Today, June 14, is Flag Day. The Stars and Stripes was first conceived in May 1776 when three members of the Continental Congress — one of them George Washington — quietly visited Philadelphia seamstress Betsy Ross and asked for her help in designing a flag to represent the Colonies. The request was made in secret due to the dangerous plans for independence that were underway.
On June 14, 1777, the Continental Congress passed the first Flag Act, resolving that the flag of the fledgling United States of America would consist of “13 stripes, alternate red and white and that the union be 13 stars, white in a blue field, representing a new Constellation.” The new American flag first flew on Aug. 6, 1777, at Fort Stanwix in New York and three days later came under fire at the Battle of Oriskany.
For 242 years, the American flag has flown above the nation. It has welcomed millions of immigrants to our shores. It has flown from embassies in faraway lands and served as a warm reminder of home to weary travelers. It has inspired American troops at Saratoga and Appomattox, in the jungles of Guam and Vietnam, in the Persian Gulf, at Normandy and in Korea. It was there — tall, tattered and proud — at morning’s first light after the British bombarded Fort McHenry in 1812. On Sept. 12, 2001, New York firefighters hoisted Old Glory above the rubble of the World Trade Center in defiance of those who tried to break the American spirit.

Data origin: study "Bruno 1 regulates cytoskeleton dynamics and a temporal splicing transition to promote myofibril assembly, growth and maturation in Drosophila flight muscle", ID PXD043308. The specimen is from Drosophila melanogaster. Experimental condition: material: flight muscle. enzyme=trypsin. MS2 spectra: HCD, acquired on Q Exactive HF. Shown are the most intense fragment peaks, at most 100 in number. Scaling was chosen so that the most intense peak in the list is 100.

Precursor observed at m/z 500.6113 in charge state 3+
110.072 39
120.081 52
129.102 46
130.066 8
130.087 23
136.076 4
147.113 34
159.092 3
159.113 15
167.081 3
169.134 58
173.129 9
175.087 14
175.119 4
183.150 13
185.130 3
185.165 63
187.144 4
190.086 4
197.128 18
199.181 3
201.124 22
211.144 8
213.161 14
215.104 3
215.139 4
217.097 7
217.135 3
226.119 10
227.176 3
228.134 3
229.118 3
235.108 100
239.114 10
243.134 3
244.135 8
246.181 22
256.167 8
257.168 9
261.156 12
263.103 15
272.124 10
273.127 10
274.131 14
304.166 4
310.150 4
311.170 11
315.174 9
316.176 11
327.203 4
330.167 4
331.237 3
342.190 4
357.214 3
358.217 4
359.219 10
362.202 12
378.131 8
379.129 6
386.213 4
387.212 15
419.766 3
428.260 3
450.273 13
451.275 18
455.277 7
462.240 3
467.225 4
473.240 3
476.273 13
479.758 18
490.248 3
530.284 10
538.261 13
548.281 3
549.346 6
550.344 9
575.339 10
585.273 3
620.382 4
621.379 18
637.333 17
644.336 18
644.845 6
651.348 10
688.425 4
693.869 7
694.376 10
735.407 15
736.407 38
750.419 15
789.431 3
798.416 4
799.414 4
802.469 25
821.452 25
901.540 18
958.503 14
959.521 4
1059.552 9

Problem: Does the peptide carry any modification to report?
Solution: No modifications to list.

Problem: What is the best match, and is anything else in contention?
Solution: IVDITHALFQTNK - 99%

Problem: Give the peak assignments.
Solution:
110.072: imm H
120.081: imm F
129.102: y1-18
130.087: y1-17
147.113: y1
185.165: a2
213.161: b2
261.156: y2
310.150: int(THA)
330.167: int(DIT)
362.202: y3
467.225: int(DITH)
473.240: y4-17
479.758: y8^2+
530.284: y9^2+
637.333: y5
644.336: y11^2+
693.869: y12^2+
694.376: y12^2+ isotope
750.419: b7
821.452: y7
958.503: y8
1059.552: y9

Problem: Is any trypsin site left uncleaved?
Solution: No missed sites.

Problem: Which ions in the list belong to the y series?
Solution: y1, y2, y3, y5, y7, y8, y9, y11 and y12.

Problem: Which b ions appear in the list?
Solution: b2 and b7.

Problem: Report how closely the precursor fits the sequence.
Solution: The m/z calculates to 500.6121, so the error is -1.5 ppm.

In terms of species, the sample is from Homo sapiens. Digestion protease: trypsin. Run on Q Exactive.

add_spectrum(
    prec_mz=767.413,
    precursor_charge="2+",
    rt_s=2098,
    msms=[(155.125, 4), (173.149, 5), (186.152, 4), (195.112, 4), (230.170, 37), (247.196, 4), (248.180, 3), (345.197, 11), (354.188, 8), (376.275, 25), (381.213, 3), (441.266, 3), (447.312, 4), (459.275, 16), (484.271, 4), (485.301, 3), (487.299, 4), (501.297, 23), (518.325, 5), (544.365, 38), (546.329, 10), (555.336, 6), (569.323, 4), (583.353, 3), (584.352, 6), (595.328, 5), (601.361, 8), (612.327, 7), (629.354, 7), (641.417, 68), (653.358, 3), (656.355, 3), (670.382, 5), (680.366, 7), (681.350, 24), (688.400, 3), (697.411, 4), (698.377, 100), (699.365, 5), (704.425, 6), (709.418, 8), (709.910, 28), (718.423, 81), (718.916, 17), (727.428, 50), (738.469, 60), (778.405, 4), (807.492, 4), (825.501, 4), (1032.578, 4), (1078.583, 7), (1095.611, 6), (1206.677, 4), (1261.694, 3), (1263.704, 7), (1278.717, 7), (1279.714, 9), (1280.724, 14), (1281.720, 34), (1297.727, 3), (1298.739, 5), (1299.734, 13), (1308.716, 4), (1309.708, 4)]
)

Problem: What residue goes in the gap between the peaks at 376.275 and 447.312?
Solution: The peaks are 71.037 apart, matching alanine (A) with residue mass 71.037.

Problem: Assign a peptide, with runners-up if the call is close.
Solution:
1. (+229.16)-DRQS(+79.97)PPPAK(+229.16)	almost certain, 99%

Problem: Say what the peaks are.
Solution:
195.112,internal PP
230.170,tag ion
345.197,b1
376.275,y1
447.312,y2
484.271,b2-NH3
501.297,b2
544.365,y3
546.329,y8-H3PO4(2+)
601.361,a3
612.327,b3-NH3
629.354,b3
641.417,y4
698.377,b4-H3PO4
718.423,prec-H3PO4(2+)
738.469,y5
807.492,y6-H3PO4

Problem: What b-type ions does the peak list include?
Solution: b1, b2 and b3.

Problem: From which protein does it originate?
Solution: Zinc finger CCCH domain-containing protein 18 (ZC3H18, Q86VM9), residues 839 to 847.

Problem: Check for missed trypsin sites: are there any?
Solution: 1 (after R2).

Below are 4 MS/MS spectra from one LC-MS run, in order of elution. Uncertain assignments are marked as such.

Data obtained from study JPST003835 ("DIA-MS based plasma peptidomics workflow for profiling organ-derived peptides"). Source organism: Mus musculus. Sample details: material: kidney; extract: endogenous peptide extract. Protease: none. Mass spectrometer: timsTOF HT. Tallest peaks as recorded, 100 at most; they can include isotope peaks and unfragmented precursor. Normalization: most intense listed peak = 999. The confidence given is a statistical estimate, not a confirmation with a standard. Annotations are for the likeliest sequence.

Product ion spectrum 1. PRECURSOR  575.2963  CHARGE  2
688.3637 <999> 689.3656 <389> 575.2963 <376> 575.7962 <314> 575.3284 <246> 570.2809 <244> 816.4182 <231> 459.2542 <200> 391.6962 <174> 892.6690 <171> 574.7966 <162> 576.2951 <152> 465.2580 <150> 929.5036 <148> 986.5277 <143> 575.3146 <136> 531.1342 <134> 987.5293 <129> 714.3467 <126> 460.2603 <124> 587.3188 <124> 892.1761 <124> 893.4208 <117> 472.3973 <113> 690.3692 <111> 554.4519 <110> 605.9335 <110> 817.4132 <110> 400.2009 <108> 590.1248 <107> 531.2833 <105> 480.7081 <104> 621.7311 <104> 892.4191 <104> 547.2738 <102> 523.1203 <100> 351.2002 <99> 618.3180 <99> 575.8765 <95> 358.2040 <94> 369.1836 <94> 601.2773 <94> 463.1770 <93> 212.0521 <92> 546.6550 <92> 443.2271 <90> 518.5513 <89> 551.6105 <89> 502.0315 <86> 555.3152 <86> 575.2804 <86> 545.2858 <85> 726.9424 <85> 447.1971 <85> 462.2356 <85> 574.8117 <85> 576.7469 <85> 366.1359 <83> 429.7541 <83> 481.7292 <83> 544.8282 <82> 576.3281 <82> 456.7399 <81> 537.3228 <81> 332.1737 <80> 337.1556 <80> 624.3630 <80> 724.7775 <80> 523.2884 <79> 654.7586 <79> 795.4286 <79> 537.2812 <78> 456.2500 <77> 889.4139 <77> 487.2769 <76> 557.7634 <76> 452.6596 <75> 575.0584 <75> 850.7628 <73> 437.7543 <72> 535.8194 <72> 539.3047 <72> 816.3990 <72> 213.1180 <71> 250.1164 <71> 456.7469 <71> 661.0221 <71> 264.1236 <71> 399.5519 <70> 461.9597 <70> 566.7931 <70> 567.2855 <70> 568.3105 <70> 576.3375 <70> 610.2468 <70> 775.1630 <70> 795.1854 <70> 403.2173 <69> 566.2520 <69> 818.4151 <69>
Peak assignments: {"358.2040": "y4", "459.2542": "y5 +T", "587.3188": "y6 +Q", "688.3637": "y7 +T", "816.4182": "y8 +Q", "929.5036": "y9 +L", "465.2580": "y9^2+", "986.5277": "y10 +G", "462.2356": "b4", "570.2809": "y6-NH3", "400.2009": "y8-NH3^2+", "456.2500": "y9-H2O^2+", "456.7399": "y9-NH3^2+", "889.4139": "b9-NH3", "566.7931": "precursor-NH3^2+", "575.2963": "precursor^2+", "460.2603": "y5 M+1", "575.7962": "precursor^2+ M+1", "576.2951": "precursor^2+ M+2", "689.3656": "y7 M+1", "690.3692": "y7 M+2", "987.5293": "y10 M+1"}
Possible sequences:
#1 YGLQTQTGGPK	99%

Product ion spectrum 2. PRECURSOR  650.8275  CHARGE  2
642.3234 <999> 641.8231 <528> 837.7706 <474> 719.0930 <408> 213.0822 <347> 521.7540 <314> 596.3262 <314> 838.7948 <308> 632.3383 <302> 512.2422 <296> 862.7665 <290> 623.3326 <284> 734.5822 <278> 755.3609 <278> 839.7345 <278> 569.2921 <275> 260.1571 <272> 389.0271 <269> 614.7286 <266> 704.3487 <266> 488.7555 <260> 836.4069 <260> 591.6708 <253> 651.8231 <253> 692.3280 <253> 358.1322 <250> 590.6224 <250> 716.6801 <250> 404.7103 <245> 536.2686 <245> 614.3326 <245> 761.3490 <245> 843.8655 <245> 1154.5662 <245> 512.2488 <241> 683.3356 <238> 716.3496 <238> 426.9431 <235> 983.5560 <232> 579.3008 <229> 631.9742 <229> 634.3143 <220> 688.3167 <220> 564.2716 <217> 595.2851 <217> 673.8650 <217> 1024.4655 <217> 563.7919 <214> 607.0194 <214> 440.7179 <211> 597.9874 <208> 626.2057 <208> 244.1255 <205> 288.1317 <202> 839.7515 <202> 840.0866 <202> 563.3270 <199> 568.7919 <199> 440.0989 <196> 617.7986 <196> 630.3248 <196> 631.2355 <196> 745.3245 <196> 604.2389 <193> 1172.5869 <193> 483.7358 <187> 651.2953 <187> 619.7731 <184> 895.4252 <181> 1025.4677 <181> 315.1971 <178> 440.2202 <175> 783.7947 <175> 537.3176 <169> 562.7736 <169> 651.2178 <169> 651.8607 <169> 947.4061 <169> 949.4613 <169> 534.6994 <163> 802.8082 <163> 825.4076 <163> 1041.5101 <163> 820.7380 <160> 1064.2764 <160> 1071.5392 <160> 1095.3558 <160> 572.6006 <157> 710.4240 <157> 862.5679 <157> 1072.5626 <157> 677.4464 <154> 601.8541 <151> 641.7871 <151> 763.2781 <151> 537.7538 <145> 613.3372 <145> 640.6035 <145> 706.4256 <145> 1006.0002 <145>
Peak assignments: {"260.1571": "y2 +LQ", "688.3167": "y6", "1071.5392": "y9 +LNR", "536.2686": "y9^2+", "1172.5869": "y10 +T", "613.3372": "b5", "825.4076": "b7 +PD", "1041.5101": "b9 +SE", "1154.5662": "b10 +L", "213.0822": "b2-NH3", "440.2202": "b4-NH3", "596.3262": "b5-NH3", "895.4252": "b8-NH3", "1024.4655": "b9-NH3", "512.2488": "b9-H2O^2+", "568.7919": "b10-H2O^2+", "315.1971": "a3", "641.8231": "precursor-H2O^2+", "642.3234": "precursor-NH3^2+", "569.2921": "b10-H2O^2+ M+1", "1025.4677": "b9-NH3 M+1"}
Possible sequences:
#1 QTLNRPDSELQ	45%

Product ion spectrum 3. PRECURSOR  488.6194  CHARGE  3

The old men who stand respectfully at parades when the flag passes by should be joined by every American. The Stars and Stripes should be flown with pride on Flag Day and Independence Day and with solemn respect on Memorial Day and Veterans Day. The Flag Code, Title 4 of the U.S. Code, has a complete list of rules and customs on flag etiquette.
We hope every American understands that our flag serves as a symbol of unity and a reminder of the timeless ideals of life, liberty and the pursuit of happiness that define this land of the free. Long may it wave.
— Robin Beres